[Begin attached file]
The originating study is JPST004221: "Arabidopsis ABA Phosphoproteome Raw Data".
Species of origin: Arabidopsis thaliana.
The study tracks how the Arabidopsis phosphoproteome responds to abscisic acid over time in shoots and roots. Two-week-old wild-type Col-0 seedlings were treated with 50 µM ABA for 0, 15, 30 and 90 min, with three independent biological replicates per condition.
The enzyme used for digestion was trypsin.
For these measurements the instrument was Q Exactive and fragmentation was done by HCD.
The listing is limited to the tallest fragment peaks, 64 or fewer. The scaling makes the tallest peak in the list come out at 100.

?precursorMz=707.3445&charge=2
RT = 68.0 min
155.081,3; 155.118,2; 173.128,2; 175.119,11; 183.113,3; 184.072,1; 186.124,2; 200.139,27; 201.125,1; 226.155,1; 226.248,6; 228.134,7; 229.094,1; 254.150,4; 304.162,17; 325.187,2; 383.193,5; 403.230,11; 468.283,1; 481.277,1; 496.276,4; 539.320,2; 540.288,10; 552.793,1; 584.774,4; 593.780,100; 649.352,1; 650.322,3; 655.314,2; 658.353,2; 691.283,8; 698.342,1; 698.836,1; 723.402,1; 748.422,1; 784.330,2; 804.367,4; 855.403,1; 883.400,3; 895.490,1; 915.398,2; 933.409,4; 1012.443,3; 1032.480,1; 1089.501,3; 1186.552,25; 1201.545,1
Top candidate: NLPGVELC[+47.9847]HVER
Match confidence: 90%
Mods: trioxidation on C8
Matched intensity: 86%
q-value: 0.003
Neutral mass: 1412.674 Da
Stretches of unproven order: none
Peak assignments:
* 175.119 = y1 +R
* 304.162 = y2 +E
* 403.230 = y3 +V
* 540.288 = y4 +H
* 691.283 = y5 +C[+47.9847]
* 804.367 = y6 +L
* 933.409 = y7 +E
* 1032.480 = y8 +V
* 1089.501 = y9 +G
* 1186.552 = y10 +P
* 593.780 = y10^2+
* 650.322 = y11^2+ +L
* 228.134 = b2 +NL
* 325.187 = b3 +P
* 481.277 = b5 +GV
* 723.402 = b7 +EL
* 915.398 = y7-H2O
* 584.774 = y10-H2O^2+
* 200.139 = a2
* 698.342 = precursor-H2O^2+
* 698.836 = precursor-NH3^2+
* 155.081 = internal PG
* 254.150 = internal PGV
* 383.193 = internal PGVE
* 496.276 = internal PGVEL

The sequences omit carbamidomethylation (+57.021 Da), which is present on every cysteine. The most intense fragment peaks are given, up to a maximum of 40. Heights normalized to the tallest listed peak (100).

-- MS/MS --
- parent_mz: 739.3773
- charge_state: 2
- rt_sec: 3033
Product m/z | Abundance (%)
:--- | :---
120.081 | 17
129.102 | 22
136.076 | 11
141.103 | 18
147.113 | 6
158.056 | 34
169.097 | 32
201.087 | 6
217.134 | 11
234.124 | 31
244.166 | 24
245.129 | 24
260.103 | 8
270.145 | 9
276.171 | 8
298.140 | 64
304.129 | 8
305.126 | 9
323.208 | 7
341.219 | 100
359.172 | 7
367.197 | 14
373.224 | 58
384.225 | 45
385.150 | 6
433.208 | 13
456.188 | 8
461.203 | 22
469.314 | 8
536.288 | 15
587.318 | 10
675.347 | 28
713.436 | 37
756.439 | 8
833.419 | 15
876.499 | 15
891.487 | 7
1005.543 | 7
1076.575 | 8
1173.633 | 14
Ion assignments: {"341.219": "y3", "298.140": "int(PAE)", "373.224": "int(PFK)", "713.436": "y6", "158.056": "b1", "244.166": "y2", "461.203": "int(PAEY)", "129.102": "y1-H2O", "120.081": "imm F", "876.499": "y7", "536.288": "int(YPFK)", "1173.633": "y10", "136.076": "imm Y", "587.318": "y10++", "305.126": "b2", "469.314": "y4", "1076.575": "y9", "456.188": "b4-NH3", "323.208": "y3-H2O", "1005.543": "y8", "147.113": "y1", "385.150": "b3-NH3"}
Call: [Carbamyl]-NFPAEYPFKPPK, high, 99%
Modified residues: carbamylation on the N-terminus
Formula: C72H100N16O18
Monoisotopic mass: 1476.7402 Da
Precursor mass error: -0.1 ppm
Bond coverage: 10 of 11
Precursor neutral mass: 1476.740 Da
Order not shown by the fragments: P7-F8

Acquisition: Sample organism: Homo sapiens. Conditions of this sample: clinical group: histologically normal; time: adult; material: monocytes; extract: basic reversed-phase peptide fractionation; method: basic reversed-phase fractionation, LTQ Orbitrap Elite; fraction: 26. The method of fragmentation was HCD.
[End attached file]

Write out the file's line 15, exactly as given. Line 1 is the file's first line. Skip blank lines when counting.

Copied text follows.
Neutral mass: 1412.674 Da